August at ASI

Presenting a roundup of all the stories, photos and projects that got us excited this month.

August has found us getting outside, having picnics, celebrating our dogs, and teaching some great kids about archaeology!

This month we got on board the Ontario Parks #30x30challenge which invites everyone to spend 30 minutes outside for 30 days straight. In archaeology and cultural heritage fieldwork we often get the chance to see some pretty spectacular scenery, so we have been sharing some of the great photos we snap while hard at work, and also from our down time.

You were just as excited about this as we were! This month, Halifax city council approved a new strategy to establish and protect ecological and recreational areas, wildlife corridors, and other landscape features, a plan that experts say will “make Halifax a national leader when it comes to protecting nature from development.”

Our Cultural Heritage team shared this great before and after on their Instagram page. We are currently working on a Cultural Heritage Landscapes project in Mississauga and stumbled upon this fantastic example of how buildings evolve over time. This is a 1909 photo of the Metropolitan Bank, built in 1908 by Joseph Phair. It became a Bank of Nova Scotia in 1915 and remained that way until the 1970s. Today it is a Starbucks!

What can a sewer tell you about a city? Upgrades to the sewer system in downtown St John’s, NL, led to the recovery of several artifacts, some dating to as early as the 17th century, as well as evidence of the Great Fire of 1892 that ravaged the downtown area and was responsible for widening and changing the route of historic Water Street in the downtown core. The whole article is well worth checking out!

For National Dog day, we celebrated the many dogs of ASI, who join us in the office and in the field! Stop by our Facebook page to see all the adorable pups!

Igor Gouzenko, former Russian embassy code clerk in Ottawa whose disclosure led to cracking a Russian spy ring in Canada in 1946, poses with a pillow-case mask in a Toronto hotel room on April 11, 1954.

On Twitter this month, we were excited to see the Canadian Encyclopedia share an updated article on Camp X, the training school for covert operatives during World War 2 that was located close to Whitby, Ontario. We excavated that site as part of a documentary with YAP films, you can read more about it here!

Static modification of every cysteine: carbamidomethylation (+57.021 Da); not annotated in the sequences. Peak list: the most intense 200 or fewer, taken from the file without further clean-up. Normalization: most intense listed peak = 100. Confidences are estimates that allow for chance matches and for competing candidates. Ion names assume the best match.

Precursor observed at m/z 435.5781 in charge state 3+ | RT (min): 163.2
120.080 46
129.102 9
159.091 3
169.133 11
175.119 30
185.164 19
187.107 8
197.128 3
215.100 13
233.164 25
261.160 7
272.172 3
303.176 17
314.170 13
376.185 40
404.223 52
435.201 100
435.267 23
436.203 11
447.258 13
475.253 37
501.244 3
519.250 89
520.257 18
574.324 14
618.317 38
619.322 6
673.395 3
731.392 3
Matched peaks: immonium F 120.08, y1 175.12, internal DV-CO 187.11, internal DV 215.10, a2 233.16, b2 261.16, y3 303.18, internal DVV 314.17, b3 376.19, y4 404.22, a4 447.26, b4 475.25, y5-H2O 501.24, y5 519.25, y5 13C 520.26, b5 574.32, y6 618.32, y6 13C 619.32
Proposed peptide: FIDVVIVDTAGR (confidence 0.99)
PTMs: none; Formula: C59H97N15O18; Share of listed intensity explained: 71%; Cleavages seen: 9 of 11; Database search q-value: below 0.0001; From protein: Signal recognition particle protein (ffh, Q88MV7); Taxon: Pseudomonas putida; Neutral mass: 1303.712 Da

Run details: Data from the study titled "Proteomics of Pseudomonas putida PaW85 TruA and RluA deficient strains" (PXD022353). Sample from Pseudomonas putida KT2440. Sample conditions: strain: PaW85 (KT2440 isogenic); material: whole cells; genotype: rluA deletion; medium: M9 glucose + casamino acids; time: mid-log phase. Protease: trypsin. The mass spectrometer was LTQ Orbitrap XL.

Earlier this month, ASI staff Eric Beales and Sarah Jagelewski facilitated an archaeology workshop during a summer day camp run by hErVOLUTION at the University of Toronto campus. The camp brings together young people interested in STEM and introduces them to people who already work in STEM-related disciplines.

We followed up that visit with some hands-on archaeology with the kids at Camp Oochigeas, a camp for kids with childhood cancer. ASI staff Emily Fitzpatrick and Ella Boswell led a morning workshop which included some archaeological detective work and ended with a mock excavation!

If you are interested in some archaeological outreach for your organization, requests can now be directed to ASI’s new Knowledge and Dissemination Working Group:

Our marine archaeology team perked up their ears this month, at the news that Parks Canada is currently in the process of developing a strategy for protecting the thousands of shipwrecks in Canada’s coastal and inland waters. The CBC has a good article on the topic, which includes this quote: “unlike other countries, Canada’s federal government has never passed laws or regulations protecting those of historical importance — and those containing human remains — from looters and tourists.” John Sleath, member of our marine team and project manager in our Cultural Heritage Division, is pictured above diving in Fathom Five National Marine Park.

We had our third annual ASI Summer Picnic this month, at beautiful Ireland House! Thank you to Museums of Burlington for being such great hosts, and arranging tours for us. It was a great day to mingle with coworkers, and meet their partners and kids. The ASI family is ever growing!

And finally, this photo was a big hit on our archaeology instagram account! It shows all of the freshly washed artifacts from a single 1 by 1m unit of a historical site.